I was surprised that the author didn't include any female adventurers. It is true that many explorers are male, but not all. What about Margaret Murie, the fearless mother of the Alaskan frontier? Or women who are most at home in the wild, from Kira Salak to Annie Dillard to even Mary Oliver? It felt at times that these women and their writings might be a stronger defense to the idea of women being the wilderness than a 19 year old, but that might be my "old age" talking (I am 40.)

Still, I can tell from the author's acknowledgements (I always read them, don't you), and the way she titled chapters after items from Ursula K. Le Guin and female scientists, that she has these voices in her head, but narrowed down to the handful she did on purpose.

This was a great read right after I had read Travels in Alaska by John Muir, Kings of the Yukon by Adam Weymouth, and Into the Wild by Chris McCandless, because the solitary male (who isn't in fact by himself) "discovering" the wild is all sorts of problematic in any century, and it was an antidote to read this book afterwards. It is immersive, thought-provoking, and a unique reading experience to be sure.

View all my reviews

Monday, December 24, 2018

Review: Kings of the Yukon: One Summer Paddling Across the Far North

Kings of the Yukon: One Summer Paddling Across the Far North Kings of the Yukon: One Summer Paddling Across the Far North by Adam Weymouth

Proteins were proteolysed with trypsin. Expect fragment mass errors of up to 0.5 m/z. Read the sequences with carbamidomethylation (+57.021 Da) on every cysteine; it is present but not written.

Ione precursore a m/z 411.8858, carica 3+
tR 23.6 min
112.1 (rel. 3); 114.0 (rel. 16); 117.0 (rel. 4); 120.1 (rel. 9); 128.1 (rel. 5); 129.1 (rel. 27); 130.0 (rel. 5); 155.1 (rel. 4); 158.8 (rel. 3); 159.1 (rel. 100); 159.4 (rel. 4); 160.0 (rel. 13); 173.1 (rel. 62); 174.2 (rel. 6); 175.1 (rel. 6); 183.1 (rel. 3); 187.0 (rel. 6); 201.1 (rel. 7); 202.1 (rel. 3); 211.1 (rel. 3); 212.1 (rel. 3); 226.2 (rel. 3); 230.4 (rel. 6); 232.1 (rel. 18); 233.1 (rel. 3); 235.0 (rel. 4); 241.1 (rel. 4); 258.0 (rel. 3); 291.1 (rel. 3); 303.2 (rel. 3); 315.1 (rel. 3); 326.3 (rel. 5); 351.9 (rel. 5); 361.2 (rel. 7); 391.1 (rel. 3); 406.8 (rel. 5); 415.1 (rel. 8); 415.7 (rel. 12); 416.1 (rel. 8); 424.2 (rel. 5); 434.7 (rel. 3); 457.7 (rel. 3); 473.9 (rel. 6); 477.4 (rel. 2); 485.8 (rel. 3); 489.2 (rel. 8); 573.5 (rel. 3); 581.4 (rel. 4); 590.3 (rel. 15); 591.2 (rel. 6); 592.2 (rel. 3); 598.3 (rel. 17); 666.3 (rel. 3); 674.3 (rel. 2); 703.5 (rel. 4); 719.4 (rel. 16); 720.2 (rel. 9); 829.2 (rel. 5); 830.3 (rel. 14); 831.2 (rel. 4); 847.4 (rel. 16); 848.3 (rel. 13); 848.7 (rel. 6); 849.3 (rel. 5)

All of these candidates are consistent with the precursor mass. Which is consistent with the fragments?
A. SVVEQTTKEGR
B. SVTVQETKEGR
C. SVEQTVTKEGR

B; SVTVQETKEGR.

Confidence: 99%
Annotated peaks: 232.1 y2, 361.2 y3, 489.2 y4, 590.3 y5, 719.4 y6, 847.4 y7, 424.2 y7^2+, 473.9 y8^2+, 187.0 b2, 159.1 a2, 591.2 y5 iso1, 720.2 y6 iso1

My rating: 3 of 5 stars

I squeezed in another book for my year of reading Canada and Alaska (and this book travels to both since the Yukon River extends through Alaska and Western Canada.) I was expecting more of a travel narrative about the author's canoe trip(s) up and down the Yukon River in 2016 and 2017, but this is almost exclusively about the king/Chinook salmon. It reminded me a lot of another book entirely about fish that I read, never expecting I'd read another: Cod by Mark Kurlansky.

To be fair, is there any other area so closely tied to a single species for its livelihood?

I felt the author was strongest in his reporting of facts (economics and trends of fish, history of fishing in the region and worldwide), not very good at describing the landscape, and started to make connections I wish he'd spent more time on (identity without fish, regulation as a form of cultural erasure, etc.) It is decent and current but not the best non-fiction Yukon account I read this year.

View all my reviews